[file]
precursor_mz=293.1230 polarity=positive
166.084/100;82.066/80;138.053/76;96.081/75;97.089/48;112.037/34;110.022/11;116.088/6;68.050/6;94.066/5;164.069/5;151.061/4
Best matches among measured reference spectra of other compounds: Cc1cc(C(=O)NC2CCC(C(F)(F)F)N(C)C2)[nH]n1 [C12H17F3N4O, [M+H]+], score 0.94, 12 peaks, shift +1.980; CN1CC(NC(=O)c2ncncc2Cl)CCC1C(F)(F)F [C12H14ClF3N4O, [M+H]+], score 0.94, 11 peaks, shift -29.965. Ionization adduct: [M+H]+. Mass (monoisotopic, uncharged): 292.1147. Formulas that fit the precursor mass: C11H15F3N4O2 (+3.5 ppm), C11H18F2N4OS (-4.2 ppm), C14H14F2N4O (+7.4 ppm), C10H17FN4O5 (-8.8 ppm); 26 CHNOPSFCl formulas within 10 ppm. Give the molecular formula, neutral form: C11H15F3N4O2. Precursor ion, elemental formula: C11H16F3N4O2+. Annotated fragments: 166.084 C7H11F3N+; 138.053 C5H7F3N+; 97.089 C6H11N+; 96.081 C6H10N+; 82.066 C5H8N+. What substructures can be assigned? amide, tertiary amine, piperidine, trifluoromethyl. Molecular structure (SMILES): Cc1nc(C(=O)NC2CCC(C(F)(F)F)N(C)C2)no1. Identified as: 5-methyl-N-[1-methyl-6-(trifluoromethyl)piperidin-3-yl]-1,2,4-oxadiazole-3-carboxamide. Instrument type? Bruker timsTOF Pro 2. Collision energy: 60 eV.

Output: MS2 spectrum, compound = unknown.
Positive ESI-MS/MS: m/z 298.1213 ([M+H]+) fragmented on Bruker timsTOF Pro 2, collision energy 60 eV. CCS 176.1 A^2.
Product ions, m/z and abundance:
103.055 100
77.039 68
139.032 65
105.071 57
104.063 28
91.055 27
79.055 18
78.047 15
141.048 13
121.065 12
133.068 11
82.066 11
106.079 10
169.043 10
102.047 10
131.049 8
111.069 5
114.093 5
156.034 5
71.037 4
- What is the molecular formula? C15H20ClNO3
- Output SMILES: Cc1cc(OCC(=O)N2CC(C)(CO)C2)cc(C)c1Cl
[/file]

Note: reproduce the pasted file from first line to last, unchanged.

precursor_mz=293.1230 polarity=positive
166.084/100;82.066/80;138.053/76;96.081/75;97.089/48;112.037/34;110.022/11;116.088/6;68.050/6;94.066/5;164.069/5;151.061/4
Best matches among measured reference spectra of other compounds: Cc1cc(C(=O)NC2CCC(C(F)(F)F)N(C)C2)[nH]n1 [C12H17F3N4O, [M+H]+], score 0.94, 12 peaks, shift +1.980; CN1CC(NC(=O)c2ncncc2Cl)CCC1C(F)(F)F [C12H14ClF3N4O, [M+H]+], score 0.94, 11 peaks, shift -29.965. Ionization adduct: [M+H]+. Mass (monoisotopic, uncharged): 292.1147. Formulas that fit the precursor mass: C11H15F3N4O2 (+3.5 ppm), C11H18F2N4OS (-4.2 ppm), C14H14F2N4O (+7.4 ppm), C10H17FN4O5 (-8.8 ppm); 26 CHNOPSFCl formulas within 10 ppm. Give the molecular formula, neutral form: C11H15F3N4O2. Precursor ion, elemental formula: C11H16F3N4O2+. Annotated fragments: 166.084 C7H11F3N+; 138.053 C5H7F3N+; 97.089 C6H11N+; 96.081 C6H10N+; 82.066 C5H8N+. What substructures can be assigned? amide, tertiary amine, piperidine, trifluoromethyl. Molecular structure (SMILES): Cc1nc(C(=O)NC2CCC(C(F)(F)F)N(C)C2)no1. Identified as: 5-methyl-N-[1-methyl-6-(trifluoromethyl)piperidin-3-yl]-1,2,4-oxadiazole-3-carboxamide. Instrument type? Bruker timsTOF Pro 2. Collision energy: 60 eV.

Output: MS2 spectrum, compound = unknown.
Positive ESI-MS/MS: m/z 298.1213 ([M+H]+) fragmented on Bruker timsTOF Pro 2, collision energy 60 eV. CCS 176.1 A^2.
Product ions, m/z and abundance:
103.055 100
77.039 68
139.032 65
105.071 57
104.063 28
91.055 27
79.055 18
78.047 15
141.048 13
121.065 12
133.068 11
82.066 11
106.079 10
169.043 10
102.047 10
131.049 8
111.069 5
114.093 5
156.034 5
71.037 4
- What is the molecular formula? C15H20ClNO3
- Output SMILES: Cc1cc(OCC(=O)N2CC(C)(CO)C2)cc(C)c1Cl